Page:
It's tough going, seeing your first game from concept all the way to being "pitch ready" (or "crowdfunding campaign ready"). It will be emotionally and mentally taxing. I'd suggest focusing on whichever one of your game ideas you're most passionate about. (And then when you're stuck, or waiting for playtest feedback, work on another game.)

As far as crowdfunding versus publishing, they both have their challenges, and can both be rewarding. But given your dislike of social media, why not invest the time/effort you were going to put into developing your online presence/brand ... and put that into [more] game design as well?

If you do decide to pitch to publishers, one thing I can't stress enough -- and this is something you can start doing now -- is to research publishers, to see which produces what type of game. For example, if you're looking for a home for a heavy ACG, it's probably not going to be Iello. Then see if they're currently accepting submissions, and what their process requires.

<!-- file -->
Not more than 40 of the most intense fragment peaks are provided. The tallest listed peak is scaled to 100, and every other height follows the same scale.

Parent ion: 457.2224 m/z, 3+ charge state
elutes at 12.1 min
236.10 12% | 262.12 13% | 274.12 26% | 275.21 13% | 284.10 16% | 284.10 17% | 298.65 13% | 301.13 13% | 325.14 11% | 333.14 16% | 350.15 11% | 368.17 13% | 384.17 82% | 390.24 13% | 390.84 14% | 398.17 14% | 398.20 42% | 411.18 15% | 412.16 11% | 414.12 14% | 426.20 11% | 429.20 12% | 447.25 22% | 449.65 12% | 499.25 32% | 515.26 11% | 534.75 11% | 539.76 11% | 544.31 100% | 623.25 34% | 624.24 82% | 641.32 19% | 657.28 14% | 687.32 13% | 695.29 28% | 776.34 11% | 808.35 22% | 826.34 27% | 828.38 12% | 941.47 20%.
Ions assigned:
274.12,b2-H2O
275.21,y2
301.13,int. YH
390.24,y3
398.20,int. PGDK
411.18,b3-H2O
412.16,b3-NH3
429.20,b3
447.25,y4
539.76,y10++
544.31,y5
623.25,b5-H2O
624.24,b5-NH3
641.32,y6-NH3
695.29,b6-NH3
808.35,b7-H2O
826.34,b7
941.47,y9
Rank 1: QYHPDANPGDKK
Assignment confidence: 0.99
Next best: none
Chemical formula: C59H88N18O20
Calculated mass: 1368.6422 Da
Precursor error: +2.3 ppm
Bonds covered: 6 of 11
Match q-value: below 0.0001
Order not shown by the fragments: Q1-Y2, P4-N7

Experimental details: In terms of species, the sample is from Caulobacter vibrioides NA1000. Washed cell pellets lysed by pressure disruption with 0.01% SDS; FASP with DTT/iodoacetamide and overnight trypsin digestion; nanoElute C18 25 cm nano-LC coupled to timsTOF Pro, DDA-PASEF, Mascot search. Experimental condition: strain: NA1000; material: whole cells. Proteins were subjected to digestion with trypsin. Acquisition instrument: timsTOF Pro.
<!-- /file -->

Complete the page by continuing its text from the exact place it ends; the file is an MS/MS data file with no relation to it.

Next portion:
Best of luck!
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Metäl Warrior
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Thank you for the insightful comments!

I've no illusions of retiring to the Bahamas with profits from designing the board game equivalent of Star Citizen (they've crowdfunded one hundred and twenty two million dollars and counting). I'm designing because I like the mental exercise, the tinkering, and think I can do a better job than some other games. Perhaps I'm being naive.

Nevertheless, I would like it to reach a wider audience beyond my friends. For that it's either KS or publisher. I don't see harm in designing a game from ground up with that in mind, as opposed to aiming for a homebrew or P2P. And I'm a sucker for high production values and beautiful art - unfortunately I do photography which isn't very suitable for board game art so it's commissions, which is mucho dinero.

Publishing deal does have its merits, and I'll take a closer look at the options when I'm closer to a finished game in a year or two...

Based on the discussion, I'm leaning towards branching to two separate games. First in finishing the design for the fantasy world, and then building a less ambitious game in that same world.